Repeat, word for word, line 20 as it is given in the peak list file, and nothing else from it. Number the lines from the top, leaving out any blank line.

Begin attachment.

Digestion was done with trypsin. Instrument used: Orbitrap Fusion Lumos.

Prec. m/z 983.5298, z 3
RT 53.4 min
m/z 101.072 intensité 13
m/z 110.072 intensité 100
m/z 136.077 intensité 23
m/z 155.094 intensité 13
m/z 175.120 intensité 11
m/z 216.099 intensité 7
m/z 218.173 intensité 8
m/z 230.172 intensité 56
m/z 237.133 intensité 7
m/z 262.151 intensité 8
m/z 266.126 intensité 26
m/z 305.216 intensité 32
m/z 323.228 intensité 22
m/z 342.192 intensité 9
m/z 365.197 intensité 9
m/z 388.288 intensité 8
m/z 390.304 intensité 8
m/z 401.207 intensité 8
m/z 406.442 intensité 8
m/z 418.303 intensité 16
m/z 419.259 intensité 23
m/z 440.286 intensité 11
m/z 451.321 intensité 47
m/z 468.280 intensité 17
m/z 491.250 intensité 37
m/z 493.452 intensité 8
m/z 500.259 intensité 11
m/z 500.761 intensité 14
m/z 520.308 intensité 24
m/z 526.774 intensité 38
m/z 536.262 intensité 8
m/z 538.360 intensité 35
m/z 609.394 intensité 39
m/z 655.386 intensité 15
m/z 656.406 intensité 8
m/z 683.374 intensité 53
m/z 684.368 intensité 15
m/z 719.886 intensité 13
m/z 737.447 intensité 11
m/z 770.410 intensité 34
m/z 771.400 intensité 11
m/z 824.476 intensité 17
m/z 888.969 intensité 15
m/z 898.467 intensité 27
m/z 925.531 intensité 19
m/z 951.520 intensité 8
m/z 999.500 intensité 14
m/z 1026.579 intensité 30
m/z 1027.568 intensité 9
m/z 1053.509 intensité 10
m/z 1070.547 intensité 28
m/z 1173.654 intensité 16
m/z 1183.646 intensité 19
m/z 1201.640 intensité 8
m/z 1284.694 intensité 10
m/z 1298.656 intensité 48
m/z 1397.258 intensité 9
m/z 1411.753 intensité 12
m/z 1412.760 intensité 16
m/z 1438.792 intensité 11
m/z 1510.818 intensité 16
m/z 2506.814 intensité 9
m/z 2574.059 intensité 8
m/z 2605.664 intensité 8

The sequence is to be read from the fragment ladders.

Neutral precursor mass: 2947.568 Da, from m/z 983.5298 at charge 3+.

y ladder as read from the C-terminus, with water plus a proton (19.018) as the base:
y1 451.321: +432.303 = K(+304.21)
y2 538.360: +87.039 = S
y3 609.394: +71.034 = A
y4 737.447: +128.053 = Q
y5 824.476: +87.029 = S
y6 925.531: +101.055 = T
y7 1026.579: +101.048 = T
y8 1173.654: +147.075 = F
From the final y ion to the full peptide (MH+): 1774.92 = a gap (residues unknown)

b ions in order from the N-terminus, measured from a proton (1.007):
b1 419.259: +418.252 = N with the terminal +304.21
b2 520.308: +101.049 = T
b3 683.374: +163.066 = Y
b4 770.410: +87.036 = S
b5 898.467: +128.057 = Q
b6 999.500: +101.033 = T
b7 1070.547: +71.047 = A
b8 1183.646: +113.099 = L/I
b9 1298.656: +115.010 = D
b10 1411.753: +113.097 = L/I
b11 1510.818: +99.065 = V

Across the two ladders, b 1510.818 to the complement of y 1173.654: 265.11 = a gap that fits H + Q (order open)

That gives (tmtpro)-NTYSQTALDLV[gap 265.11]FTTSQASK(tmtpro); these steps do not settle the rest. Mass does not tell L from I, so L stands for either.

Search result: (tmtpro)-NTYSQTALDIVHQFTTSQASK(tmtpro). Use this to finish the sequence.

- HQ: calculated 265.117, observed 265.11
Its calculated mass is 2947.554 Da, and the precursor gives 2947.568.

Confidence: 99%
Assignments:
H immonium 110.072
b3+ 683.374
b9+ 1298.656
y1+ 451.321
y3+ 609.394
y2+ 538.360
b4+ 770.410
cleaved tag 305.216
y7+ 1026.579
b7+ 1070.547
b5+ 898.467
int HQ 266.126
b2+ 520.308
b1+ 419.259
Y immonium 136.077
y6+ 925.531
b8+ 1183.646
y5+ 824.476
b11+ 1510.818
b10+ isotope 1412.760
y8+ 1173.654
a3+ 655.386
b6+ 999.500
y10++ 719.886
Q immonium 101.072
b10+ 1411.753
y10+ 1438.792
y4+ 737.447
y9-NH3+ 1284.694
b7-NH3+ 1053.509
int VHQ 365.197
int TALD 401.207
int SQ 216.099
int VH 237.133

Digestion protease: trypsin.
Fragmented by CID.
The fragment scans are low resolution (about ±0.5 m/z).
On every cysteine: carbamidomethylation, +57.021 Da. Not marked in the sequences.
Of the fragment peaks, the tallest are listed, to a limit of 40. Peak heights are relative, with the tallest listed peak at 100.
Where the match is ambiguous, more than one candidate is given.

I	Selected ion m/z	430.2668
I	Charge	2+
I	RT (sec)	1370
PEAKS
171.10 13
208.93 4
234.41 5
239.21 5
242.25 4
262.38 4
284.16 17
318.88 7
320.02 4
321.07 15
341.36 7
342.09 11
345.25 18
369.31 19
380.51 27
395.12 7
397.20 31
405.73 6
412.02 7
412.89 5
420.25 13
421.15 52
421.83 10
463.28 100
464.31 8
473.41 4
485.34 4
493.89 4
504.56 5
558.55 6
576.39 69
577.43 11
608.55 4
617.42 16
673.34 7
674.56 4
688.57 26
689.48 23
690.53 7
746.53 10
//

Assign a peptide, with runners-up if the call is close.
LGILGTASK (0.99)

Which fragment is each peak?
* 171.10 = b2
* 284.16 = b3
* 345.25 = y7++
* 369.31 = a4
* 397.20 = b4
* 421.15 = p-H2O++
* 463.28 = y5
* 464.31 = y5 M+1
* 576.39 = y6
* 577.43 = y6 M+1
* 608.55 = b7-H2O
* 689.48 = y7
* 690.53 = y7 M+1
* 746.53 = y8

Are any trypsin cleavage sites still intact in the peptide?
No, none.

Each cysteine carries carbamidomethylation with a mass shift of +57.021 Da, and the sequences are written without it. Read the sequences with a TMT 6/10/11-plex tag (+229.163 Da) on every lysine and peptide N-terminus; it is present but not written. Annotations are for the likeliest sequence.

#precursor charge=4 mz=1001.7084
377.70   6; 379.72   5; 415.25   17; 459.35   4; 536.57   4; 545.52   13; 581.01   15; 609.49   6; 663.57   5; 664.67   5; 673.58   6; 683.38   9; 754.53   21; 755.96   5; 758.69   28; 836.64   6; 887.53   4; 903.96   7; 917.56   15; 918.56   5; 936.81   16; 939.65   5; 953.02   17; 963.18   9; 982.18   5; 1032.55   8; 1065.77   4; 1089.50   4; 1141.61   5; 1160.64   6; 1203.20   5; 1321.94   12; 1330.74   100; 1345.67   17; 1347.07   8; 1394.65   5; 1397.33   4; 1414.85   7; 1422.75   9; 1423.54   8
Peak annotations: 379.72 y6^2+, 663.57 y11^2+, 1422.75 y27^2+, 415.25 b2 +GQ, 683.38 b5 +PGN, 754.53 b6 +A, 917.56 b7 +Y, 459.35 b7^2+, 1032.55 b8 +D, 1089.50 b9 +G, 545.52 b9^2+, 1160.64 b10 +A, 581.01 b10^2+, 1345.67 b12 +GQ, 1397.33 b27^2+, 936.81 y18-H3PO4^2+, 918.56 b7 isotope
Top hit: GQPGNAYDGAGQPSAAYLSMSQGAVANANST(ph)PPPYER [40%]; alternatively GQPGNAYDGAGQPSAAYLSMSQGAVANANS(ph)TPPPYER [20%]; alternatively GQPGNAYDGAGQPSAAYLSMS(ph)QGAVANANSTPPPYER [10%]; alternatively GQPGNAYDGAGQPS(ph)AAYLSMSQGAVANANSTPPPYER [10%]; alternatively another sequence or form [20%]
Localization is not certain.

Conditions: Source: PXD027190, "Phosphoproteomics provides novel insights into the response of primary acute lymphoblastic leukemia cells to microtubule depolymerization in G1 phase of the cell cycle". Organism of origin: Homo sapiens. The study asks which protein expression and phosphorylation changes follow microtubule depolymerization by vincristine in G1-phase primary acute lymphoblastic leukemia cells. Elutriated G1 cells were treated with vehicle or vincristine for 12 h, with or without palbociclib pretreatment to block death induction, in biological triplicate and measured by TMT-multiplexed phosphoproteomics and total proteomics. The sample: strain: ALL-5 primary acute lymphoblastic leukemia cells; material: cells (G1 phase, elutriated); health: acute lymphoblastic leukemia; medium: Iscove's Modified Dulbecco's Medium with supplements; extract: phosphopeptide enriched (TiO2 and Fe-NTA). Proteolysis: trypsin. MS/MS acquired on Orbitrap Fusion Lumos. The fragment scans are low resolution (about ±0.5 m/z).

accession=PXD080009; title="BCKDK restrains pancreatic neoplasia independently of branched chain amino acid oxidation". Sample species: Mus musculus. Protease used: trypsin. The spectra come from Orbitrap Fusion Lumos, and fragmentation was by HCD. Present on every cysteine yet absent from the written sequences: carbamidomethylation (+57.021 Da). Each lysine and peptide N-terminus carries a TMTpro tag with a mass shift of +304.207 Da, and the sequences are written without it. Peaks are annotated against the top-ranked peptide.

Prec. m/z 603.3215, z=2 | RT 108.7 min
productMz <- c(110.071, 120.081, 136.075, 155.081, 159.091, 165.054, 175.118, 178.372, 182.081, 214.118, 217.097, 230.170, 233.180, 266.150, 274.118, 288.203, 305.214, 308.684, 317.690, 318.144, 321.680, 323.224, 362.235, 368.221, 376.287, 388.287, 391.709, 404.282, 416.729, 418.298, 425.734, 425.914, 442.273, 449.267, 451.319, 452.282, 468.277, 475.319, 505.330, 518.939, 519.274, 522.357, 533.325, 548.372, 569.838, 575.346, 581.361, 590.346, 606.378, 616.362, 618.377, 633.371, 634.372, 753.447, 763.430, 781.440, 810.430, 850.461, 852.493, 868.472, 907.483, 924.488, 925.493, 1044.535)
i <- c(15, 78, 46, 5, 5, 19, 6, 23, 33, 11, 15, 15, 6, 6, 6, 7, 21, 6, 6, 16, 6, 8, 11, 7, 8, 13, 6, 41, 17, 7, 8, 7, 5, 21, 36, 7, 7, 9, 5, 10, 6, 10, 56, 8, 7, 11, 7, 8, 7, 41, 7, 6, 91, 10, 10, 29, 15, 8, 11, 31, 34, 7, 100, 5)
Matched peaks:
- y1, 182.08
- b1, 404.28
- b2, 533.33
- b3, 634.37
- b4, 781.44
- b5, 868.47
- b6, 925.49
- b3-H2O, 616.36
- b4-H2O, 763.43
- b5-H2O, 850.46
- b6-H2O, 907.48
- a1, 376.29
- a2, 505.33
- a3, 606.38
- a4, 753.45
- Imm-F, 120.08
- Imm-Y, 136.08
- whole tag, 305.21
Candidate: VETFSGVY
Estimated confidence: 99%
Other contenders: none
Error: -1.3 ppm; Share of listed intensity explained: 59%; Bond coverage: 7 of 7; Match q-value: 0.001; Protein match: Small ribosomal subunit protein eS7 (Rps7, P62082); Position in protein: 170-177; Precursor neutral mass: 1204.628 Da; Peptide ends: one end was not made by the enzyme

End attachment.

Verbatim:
m/z 390.304 intensité 8